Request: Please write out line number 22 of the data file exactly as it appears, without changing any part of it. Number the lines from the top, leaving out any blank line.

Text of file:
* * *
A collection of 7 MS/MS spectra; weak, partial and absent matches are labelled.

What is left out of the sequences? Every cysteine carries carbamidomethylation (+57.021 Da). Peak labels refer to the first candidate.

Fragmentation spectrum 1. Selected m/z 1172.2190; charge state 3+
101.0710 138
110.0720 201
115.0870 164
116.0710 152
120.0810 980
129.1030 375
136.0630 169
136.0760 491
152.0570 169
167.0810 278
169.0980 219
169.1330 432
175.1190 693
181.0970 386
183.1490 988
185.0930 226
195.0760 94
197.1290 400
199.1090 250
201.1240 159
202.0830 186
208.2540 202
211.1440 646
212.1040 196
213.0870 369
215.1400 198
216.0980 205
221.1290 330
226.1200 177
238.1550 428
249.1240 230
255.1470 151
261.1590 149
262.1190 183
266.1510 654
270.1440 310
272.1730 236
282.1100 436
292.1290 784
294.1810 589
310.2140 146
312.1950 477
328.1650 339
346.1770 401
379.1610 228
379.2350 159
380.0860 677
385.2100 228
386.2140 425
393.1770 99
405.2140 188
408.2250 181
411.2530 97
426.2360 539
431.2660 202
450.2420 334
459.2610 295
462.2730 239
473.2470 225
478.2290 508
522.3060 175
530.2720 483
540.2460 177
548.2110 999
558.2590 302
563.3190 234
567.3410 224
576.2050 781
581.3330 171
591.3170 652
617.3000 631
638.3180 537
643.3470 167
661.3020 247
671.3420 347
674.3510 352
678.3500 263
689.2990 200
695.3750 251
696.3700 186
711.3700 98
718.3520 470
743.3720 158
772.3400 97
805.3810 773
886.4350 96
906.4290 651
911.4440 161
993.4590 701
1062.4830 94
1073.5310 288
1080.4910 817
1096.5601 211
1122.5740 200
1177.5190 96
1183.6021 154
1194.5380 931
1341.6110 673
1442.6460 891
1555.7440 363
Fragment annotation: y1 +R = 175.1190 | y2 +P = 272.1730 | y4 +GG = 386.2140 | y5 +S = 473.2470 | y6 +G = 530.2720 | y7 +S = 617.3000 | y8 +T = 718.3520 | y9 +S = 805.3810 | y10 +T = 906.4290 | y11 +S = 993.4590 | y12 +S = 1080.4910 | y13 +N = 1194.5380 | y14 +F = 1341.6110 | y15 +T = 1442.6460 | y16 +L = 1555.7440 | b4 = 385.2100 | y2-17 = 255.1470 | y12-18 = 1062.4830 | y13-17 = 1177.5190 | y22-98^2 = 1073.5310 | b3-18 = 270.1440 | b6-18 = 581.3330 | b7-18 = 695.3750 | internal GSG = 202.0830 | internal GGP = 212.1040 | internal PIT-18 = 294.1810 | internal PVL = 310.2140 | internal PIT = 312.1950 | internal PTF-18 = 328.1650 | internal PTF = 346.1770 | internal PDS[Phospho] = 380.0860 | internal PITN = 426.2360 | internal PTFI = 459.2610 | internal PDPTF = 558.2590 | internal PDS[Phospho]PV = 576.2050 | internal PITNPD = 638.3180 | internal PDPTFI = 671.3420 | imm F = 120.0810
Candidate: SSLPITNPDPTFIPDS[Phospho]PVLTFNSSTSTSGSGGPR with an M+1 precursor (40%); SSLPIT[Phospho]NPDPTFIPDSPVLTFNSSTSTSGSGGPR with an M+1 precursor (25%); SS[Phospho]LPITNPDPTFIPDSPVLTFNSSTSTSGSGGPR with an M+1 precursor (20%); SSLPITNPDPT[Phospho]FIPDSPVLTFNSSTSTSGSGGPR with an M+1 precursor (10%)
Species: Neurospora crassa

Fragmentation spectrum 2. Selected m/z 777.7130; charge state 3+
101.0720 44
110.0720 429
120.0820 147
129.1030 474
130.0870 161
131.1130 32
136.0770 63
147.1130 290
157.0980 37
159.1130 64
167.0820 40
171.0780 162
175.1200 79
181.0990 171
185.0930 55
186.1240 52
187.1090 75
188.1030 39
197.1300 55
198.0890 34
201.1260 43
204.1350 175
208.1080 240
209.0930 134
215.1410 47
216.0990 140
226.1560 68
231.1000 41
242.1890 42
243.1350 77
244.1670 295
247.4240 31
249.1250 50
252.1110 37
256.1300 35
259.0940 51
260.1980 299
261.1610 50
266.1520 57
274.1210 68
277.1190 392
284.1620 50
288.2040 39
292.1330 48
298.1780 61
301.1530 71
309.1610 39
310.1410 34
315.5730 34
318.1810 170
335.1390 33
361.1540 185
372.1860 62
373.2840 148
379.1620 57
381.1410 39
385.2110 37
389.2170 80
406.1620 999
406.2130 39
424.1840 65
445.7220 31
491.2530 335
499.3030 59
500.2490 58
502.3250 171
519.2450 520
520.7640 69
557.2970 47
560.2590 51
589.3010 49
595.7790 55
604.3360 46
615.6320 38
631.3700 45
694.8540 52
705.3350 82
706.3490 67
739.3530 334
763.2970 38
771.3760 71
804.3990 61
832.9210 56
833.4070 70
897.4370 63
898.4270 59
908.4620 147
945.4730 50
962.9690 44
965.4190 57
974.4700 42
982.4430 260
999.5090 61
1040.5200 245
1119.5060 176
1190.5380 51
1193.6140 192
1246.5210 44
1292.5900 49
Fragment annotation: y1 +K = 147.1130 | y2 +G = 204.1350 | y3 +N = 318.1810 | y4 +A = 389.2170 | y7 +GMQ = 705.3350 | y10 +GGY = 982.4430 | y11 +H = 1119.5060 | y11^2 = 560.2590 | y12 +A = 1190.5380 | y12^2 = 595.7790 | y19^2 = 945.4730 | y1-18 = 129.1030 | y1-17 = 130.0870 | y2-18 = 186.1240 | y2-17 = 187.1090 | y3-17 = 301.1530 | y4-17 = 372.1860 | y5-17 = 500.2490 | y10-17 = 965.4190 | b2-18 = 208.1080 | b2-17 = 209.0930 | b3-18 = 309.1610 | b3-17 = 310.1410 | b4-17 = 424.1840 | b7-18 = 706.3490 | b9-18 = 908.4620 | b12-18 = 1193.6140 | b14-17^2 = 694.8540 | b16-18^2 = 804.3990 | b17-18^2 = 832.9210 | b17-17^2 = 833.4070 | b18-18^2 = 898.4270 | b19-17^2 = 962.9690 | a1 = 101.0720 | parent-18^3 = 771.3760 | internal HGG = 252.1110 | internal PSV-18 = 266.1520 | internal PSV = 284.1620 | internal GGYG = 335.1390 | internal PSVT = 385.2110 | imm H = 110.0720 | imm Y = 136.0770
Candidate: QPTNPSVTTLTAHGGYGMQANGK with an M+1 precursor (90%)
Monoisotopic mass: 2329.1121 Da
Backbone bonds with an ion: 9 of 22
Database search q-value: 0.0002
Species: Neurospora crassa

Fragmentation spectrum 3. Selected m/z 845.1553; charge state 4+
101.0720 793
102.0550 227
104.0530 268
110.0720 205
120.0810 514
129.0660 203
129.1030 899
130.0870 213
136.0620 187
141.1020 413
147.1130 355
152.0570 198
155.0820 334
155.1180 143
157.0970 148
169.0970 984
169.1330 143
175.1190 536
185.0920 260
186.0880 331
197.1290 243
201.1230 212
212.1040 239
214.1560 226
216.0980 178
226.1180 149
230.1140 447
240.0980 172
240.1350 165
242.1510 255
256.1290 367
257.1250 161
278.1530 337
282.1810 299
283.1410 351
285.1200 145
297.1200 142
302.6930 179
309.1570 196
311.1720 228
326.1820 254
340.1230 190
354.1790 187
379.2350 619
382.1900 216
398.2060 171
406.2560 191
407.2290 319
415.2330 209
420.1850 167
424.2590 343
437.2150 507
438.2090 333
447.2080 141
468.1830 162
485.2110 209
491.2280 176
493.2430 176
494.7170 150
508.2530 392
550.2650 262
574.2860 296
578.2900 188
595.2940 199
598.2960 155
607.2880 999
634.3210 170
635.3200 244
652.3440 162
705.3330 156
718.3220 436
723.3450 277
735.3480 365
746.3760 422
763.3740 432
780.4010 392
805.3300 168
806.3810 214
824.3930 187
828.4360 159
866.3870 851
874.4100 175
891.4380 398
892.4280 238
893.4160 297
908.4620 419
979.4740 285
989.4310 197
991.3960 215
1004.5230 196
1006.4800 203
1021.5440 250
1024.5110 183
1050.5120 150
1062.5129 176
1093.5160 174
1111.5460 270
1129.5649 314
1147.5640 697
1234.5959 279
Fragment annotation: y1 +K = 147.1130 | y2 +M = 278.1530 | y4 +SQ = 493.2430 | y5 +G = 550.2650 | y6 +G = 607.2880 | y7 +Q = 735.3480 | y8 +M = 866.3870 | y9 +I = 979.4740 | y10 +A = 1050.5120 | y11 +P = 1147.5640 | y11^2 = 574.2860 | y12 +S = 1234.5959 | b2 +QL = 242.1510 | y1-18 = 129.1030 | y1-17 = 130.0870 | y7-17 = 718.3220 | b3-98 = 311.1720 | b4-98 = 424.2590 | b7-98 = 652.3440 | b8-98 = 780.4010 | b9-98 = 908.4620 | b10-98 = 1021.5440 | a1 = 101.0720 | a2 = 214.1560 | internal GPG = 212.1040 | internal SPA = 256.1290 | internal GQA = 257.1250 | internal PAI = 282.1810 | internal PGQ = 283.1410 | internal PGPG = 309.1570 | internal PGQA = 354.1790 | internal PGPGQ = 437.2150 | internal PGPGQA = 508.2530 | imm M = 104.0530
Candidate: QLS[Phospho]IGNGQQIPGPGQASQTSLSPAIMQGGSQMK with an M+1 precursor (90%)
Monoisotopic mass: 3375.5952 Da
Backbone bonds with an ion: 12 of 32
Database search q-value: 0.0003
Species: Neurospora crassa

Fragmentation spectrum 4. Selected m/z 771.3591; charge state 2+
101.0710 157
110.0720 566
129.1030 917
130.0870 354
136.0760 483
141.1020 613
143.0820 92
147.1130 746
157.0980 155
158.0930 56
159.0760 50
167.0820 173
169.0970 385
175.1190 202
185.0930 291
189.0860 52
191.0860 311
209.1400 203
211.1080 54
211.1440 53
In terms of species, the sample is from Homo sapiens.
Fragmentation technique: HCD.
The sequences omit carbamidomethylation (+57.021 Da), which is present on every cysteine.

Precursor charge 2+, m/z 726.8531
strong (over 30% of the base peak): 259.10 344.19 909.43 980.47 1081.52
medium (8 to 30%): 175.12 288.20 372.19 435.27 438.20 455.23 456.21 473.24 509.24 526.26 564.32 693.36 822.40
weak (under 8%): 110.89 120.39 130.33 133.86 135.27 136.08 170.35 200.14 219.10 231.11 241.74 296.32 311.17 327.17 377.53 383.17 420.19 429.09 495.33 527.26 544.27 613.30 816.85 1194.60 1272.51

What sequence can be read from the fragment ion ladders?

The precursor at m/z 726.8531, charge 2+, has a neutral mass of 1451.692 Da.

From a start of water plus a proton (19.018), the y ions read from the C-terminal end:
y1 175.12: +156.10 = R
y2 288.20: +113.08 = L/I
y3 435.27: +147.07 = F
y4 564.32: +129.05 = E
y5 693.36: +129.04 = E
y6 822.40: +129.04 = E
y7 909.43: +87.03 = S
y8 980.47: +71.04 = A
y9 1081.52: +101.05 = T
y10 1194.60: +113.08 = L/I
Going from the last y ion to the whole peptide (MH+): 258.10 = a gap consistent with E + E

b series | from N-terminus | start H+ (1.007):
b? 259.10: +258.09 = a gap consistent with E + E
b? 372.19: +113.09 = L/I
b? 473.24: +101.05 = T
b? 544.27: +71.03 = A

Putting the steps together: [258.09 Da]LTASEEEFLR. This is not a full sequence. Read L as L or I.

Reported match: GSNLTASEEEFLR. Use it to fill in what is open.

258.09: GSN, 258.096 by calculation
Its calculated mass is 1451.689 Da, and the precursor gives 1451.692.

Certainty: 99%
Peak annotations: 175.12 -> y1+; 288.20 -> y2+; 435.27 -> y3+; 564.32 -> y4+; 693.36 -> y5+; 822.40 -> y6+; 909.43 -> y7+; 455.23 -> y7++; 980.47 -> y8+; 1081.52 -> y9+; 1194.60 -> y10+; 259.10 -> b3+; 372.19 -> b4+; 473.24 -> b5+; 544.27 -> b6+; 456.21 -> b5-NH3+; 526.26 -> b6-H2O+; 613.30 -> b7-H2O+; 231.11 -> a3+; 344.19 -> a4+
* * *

199.1090 250